This whole cake ended up using almost SIX CUPS of frosting. I know, don't think about it. America doesn't count calories. Now crumb coat the entire cake:
Because without the crumb coat, you will make America look so sad.
Once you've done your crumb coat, stick the cake (my God it is SO HEAVY) in the fridge for an hour. Or, if you're like me and you realize you've spent an entire eight hours to this point frosting and waiting, stick it in the freezer for 15-20 minutes. Then frost the entire cake as smooth as you possibly can, with a thick layer of clean, crumb-free (or as close as you can get) top layer of frosting. Stick it back in the fridge or freezer, your choice you little glutton for punishment, and then use the paper towel trick to smooth that sucker out.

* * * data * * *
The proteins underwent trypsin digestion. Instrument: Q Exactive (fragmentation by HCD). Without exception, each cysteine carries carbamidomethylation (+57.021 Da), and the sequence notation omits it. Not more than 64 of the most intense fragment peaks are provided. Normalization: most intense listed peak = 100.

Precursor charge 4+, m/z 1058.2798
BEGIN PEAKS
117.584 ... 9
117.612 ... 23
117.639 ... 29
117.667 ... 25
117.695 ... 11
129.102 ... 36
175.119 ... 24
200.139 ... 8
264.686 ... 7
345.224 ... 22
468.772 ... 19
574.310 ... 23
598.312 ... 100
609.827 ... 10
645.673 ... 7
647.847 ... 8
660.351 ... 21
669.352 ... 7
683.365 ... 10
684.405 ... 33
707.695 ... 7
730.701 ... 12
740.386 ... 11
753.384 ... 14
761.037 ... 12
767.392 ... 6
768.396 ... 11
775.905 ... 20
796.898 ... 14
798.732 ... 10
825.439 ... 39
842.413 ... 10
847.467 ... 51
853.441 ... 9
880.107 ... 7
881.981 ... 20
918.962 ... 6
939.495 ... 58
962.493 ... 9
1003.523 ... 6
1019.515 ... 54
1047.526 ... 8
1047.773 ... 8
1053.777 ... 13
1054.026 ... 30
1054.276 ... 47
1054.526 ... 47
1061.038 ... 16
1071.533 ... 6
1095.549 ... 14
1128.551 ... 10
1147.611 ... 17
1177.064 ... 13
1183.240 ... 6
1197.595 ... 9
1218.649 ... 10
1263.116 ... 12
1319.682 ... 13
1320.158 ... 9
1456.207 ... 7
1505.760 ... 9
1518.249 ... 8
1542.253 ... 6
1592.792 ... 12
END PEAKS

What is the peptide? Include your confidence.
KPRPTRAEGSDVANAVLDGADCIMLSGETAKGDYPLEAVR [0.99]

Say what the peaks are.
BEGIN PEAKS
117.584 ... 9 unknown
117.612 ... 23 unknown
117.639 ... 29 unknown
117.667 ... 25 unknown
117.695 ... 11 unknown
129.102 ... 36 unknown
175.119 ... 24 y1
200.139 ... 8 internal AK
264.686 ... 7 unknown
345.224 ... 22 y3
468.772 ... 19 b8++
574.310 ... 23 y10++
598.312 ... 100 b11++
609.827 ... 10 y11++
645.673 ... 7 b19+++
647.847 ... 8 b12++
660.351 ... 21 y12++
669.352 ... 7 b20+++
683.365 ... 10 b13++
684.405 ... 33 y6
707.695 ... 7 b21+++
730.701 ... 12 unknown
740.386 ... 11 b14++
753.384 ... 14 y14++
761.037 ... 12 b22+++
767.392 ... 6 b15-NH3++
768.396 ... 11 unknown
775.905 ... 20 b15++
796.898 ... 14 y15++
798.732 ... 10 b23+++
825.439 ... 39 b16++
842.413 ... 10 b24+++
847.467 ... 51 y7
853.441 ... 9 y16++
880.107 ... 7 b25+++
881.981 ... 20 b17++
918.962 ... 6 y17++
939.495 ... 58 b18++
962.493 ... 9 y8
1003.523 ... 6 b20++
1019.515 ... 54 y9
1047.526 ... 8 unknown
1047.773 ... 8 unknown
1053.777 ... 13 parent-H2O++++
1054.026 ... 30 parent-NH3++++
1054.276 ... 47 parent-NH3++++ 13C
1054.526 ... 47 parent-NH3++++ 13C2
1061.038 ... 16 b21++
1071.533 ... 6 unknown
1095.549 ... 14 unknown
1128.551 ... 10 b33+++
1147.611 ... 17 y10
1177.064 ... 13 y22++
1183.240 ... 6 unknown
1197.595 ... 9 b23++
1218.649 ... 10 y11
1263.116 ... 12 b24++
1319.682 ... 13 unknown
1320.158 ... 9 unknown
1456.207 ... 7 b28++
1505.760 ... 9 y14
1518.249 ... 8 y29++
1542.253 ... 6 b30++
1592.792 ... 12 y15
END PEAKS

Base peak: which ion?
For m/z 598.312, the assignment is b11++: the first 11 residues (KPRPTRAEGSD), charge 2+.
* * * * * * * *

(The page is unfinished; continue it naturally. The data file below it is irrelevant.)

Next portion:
At this point, I was so tired I was having trouble seeing straight.
Suffer for your country!!!
 Now you're ready to decorate however you see fit. Since my house isn't allowed the loud, explodey version of fireworks (thanks to Hank's Doppler-sized ears), I created a tasty frosting version of fireworks instead. I used a can of blue and a bag of red frosting (all Wal-mart had, don't make me start...). I simply placed a red dot in the middle, then drew a circle around that in blue, and a circle around that in red, etc. until I reached the edge of the cake:
I swear I wasn't drunk.That frosting in a can is tricky!!!